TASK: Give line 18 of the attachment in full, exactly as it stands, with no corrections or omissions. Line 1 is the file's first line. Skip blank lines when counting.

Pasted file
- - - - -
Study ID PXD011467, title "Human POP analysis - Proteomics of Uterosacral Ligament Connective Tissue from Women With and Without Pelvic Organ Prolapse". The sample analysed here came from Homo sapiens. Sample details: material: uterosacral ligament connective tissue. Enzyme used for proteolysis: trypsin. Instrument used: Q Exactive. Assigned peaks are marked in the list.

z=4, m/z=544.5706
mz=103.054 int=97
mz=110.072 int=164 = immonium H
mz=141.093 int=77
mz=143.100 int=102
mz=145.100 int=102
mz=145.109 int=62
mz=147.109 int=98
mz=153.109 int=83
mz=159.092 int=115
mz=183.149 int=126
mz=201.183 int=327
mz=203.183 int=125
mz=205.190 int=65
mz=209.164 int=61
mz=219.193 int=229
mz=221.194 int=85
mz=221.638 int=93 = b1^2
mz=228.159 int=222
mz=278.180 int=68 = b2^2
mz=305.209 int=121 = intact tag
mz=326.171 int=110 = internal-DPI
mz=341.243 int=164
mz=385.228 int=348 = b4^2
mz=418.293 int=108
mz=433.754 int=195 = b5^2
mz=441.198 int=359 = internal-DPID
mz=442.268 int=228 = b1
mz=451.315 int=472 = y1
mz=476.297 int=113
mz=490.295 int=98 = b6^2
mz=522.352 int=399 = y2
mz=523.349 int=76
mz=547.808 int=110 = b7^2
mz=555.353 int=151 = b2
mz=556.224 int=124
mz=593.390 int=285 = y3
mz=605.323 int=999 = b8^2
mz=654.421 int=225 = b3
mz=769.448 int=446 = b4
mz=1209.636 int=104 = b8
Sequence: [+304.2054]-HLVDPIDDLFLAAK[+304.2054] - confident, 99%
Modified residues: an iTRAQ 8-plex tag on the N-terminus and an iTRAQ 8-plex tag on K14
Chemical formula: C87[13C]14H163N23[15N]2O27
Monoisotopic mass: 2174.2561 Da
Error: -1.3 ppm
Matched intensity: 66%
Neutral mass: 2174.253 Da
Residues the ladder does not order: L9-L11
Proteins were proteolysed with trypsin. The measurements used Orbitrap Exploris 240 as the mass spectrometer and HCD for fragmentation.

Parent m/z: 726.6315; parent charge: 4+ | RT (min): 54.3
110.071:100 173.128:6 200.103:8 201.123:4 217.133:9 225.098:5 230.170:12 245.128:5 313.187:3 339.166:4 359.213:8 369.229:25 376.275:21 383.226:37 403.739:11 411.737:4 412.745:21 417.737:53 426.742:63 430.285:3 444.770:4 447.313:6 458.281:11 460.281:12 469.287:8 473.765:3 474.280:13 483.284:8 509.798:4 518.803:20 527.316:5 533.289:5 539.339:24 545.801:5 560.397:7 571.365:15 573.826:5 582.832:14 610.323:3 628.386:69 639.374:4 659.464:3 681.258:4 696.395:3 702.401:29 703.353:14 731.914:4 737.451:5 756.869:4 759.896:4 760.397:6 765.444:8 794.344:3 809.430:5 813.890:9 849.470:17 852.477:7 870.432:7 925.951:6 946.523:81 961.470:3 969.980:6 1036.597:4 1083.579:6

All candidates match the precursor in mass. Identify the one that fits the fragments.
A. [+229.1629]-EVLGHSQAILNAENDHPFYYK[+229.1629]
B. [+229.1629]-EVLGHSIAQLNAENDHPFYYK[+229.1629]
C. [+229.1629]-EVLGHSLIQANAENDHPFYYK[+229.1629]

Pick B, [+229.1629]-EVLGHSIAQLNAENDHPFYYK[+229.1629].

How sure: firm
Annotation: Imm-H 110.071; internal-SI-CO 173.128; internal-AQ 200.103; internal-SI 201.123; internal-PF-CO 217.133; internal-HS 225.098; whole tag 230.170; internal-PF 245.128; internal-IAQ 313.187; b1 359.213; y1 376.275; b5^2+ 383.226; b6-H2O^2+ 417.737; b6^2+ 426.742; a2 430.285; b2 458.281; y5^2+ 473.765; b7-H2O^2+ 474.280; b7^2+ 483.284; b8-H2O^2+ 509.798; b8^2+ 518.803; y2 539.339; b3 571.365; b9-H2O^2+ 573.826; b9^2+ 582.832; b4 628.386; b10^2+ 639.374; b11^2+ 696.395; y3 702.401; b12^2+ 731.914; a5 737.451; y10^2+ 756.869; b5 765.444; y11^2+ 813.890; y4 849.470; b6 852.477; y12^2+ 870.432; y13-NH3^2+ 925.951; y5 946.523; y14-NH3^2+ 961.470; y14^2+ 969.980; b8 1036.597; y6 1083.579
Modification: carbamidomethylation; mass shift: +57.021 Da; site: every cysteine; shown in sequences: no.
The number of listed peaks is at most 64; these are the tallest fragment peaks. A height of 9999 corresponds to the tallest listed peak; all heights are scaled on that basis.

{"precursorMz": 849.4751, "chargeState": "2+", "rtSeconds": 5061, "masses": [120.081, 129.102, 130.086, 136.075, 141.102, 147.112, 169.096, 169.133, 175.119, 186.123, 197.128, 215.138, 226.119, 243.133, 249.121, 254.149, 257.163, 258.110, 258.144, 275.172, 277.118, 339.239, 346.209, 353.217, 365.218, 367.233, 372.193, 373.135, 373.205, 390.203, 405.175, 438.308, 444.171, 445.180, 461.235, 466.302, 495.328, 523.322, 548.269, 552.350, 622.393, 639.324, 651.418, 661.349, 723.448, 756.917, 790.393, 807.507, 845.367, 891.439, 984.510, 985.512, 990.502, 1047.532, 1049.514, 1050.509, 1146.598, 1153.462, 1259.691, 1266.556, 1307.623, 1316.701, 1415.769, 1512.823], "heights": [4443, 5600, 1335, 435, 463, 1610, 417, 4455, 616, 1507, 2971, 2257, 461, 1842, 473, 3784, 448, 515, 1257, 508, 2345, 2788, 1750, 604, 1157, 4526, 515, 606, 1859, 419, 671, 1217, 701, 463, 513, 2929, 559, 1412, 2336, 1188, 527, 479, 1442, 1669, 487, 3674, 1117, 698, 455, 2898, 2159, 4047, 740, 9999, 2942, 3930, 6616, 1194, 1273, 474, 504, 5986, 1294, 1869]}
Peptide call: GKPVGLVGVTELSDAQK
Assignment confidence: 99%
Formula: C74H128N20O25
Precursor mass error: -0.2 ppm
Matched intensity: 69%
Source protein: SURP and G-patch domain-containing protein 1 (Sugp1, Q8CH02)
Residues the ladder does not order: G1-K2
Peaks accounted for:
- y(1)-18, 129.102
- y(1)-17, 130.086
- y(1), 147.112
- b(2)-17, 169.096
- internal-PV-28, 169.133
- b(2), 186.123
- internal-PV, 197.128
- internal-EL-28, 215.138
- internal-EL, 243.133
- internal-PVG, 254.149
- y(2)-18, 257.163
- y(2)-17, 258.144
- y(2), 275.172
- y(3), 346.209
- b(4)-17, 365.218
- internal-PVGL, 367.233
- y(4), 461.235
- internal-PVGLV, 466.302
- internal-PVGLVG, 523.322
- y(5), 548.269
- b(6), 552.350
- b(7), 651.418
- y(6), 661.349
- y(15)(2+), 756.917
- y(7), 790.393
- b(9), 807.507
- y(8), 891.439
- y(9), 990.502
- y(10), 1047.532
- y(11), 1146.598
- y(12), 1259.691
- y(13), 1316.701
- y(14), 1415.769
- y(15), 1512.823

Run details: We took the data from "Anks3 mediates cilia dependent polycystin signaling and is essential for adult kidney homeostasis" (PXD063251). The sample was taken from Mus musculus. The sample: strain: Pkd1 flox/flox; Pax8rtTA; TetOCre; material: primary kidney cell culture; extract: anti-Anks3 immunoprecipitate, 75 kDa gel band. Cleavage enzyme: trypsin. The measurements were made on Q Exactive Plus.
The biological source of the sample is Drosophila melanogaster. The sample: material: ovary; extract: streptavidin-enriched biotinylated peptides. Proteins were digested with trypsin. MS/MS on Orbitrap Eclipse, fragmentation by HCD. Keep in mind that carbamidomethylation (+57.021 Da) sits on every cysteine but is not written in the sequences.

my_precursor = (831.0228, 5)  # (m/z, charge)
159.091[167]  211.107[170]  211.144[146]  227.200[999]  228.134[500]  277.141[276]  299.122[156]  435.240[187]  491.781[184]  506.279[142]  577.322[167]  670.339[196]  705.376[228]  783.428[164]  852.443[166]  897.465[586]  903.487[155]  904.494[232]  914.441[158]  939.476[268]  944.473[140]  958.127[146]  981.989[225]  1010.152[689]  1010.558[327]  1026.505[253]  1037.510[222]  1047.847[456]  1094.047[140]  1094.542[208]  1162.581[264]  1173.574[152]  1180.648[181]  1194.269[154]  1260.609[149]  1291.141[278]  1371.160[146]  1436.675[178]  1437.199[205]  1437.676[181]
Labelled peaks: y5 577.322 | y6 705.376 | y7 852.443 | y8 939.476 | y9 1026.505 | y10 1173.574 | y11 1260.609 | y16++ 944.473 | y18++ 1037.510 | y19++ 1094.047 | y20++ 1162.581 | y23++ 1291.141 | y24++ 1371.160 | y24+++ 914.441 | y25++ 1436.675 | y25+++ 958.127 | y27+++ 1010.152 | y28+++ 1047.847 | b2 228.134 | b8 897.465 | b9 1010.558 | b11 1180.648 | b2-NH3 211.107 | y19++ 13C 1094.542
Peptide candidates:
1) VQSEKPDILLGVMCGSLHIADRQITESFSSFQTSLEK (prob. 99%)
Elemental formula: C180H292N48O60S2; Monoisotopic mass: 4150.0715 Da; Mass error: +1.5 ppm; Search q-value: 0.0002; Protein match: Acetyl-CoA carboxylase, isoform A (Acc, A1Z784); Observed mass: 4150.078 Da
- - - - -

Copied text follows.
mz=221.194 int=85